Government outsourcing is driven by necessity and, in most nations, it has been a matter of money. Forcing the US to come on board is the recognition that the public sector is losing its competitive edge. The government has taken note of corporate America’s quantum leap in becoming more efficient and globally competitive and has taken the initiative at all levels to explore outsourcing and privatization.
Although the potential for government outsourcing in America is huge, it is also embryonic and experimental at this stage. The market is loaded with perplexing hurdles of politics, bureaucracy, and a culture that differs from the private sector; yet, difficulties do not render it hopeless. It is an immature market, but the possibilities that may be hatched from this outsourcing embryo are tremendous; so it is crucial that the right lessons in outsourcing experimentation be learned and applied. The private sector must partner with government to uncover opportunities and design more effective alternatives to current processes.
In this new government column of the OutsourcingJournal, we will look each month at the big picture—best practices, success stories, failures, lessons learned—as well as ideas to make government outsourcing work well. As is happening with the Center for Public-Private Enterprise (CPPE), communication and the cross-fertilization of thinking between the public and the private sectors are invaluable in this business revolution.
Current State of Affairs
Although government outsourcing is still immature, notable success has been achieved on the federal level by the Air Force Space Command. It outsourced supply across the command, with savings at some locations as high as 80% while tapping into world- class capability. At state and local levels, many successes exist but have not yet made it to the federal level because of procedures required at the federal level, which are so onerous that they often undermine innovation and best business practices.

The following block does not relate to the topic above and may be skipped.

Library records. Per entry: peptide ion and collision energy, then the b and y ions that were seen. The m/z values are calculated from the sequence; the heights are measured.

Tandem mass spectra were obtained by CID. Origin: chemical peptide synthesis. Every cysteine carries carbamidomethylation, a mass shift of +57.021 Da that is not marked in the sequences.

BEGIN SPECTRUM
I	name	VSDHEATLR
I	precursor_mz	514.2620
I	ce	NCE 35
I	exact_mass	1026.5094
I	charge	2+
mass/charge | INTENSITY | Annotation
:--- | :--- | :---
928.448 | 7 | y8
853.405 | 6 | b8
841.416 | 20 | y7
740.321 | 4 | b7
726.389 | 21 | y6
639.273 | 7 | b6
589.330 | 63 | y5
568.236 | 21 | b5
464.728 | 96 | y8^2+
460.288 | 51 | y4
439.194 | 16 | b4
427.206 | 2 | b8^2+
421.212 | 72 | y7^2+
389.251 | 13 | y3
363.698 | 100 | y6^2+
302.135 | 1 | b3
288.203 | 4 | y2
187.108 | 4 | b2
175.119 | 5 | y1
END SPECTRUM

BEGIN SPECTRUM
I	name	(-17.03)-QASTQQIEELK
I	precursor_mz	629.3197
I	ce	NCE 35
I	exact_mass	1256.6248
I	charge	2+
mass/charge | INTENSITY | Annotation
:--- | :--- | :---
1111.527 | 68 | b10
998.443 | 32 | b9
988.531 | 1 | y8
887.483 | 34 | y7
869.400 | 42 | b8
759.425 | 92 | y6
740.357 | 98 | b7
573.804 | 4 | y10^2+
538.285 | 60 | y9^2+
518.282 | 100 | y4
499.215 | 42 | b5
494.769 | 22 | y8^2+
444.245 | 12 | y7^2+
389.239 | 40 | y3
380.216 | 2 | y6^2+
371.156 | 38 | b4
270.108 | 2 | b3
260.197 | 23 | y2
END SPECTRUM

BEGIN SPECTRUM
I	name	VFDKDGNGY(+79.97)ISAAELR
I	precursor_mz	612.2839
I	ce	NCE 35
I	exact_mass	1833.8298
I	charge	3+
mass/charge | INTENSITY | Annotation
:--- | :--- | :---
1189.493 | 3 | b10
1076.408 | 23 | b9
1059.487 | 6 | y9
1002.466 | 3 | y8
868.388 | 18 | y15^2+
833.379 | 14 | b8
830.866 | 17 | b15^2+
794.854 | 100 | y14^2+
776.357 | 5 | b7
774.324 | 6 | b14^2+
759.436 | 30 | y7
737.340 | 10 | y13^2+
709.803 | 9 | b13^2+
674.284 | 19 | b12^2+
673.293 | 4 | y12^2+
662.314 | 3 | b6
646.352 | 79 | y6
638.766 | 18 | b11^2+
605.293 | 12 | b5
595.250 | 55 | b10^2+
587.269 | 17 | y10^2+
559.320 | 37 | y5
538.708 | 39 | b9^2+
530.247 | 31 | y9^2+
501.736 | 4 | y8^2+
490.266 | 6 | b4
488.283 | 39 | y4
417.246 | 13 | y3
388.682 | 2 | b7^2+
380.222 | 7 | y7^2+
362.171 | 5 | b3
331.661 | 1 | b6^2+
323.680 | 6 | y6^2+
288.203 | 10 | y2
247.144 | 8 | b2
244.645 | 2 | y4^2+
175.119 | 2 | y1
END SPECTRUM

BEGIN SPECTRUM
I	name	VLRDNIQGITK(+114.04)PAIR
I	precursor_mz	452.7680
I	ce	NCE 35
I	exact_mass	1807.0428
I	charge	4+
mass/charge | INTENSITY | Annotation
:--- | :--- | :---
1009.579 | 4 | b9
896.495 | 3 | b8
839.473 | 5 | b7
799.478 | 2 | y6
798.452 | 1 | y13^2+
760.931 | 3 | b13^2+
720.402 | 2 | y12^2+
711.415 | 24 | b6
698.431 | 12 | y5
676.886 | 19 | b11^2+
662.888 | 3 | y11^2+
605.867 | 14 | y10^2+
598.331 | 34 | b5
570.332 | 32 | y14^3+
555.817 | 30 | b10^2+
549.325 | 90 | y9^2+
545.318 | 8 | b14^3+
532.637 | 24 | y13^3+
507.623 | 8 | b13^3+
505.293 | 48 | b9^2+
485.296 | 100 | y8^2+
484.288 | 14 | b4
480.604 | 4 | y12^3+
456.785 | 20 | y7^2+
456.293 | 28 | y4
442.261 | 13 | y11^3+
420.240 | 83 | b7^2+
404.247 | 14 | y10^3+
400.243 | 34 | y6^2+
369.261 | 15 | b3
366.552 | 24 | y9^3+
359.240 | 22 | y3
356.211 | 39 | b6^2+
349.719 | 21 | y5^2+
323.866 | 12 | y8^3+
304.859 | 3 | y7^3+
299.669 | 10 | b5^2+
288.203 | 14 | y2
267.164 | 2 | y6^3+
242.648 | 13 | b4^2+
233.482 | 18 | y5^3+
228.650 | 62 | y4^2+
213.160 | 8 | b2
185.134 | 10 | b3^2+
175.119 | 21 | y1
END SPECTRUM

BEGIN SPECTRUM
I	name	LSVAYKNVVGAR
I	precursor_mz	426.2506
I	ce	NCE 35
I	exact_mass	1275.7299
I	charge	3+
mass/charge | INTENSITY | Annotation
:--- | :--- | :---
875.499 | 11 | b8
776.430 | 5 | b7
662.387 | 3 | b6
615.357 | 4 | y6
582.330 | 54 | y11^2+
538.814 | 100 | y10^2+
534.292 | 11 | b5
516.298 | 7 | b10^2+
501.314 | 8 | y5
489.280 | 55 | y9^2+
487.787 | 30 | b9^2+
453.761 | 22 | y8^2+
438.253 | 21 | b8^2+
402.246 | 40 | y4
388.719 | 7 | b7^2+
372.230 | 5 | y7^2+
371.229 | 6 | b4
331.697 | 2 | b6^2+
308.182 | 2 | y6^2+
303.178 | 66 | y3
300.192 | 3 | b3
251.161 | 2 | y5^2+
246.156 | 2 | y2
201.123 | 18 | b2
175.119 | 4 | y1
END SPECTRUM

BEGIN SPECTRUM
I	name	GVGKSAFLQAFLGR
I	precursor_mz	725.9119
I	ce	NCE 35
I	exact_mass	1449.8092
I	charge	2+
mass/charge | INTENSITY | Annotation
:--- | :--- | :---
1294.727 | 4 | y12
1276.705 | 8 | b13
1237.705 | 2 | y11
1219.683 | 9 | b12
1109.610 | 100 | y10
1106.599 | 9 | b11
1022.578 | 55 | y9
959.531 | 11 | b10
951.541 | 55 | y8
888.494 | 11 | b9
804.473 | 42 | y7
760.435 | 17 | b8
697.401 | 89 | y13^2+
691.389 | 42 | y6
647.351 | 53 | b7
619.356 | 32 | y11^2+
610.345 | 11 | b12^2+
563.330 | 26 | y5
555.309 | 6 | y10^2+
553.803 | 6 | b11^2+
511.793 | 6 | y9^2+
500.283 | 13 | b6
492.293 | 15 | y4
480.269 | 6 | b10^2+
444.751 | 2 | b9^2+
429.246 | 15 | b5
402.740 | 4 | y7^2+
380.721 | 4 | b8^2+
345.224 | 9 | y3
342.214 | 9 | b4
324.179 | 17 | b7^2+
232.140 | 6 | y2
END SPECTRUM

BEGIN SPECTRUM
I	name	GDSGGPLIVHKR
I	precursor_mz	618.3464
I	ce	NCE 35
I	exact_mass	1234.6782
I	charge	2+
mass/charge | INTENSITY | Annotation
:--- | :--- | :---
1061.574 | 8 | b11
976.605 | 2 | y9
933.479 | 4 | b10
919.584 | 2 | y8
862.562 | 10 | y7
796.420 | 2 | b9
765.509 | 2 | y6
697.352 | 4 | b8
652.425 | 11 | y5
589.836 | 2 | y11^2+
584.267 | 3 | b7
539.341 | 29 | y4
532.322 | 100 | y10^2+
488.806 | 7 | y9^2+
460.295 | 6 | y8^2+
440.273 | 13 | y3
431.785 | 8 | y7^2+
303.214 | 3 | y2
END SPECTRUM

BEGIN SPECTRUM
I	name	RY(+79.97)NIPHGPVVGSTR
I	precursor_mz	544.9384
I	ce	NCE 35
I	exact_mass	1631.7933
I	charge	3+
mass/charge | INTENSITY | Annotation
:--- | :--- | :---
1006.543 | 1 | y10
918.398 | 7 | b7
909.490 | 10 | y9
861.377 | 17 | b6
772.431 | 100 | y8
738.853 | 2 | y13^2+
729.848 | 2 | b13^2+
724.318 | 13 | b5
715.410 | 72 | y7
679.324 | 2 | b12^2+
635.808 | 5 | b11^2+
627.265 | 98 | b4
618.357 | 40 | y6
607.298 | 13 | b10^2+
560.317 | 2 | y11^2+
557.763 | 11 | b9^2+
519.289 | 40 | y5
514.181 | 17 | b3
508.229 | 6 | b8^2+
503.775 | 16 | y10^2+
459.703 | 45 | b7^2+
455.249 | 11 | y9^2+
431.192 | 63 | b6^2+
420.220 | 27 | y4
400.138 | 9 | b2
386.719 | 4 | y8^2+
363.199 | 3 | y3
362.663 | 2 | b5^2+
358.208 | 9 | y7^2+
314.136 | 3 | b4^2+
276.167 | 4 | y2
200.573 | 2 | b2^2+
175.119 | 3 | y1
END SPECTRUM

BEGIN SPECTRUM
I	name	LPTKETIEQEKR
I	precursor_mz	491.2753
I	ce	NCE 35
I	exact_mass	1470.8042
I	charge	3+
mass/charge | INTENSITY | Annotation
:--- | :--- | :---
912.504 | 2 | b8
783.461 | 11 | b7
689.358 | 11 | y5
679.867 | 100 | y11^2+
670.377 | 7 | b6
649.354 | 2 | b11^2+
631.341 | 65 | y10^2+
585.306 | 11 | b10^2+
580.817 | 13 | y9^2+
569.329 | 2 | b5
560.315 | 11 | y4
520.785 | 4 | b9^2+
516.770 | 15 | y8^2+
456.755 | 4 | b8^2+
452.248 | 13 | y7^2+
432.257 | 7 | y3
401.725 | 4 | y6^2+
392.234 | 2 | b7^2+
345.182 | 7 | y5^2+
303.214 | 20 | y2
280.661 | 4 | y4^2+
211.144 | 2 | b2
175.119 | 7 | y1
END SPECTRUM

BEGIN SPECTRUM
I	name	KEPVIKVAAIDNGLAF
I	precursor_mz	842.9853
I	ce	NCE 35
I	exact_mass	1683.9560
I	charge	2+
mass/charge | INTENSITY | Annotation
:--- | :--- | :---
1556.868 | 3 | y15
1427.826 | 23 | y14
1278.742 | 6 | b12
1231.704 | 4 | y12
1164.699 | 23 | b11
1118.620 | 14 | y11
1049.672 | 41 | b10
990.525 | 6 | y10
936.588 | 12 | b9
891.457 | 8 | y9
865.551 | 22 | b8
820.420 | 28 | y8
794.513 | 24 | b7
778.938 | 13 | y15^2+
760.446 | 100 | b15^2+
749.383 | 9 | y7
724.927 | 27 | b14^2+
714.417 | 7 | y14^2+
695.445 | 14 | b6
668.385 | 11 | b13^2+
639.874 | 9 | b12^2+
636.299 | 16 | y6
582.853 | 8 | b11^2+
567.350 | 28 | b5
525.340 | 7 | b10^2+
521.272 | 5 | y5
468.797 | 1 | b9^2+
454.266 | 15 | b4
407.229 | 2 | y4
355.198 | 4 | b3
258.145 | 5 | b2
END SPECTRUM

Currently, the federal framework for public-private competitions (OMB A-76) is an adversarial, troublesome approach—just at a time when constructive partnering with private industry is most strongly encouraged as government policy. The federal government’s overly prescriptive fashion of preparing solicitations is seen by industry as being antiquated, unfair, and counterproductive to best business solutions. At the federal level, there is no guidance on how to determine best value, so selection is often made on low cost. This is a disincentive for leading private companies to offer better solutions. We have highlighted both of these issues and also present lessons learned at the federal level in this month’s story about progress in the Department of Defense.
Among other problems, the biggest stumbling block to government outsourcing is the work force in the public sector. Understandably, they want to keep their jobs; however, that can be accomplished in the private sector, where demands are made for the best performance for the best price. Leaders currently do not adopt a sophisticated, businesslike approach of how to migrate the government work force to civilian jobs; however, taxpayers deserve the best business solutions for accomplishing commercial activities. Unions often play a dominant role in slowing government outsourcing rather than objectively assessing the long-term viability of certain commercial activities as government careers.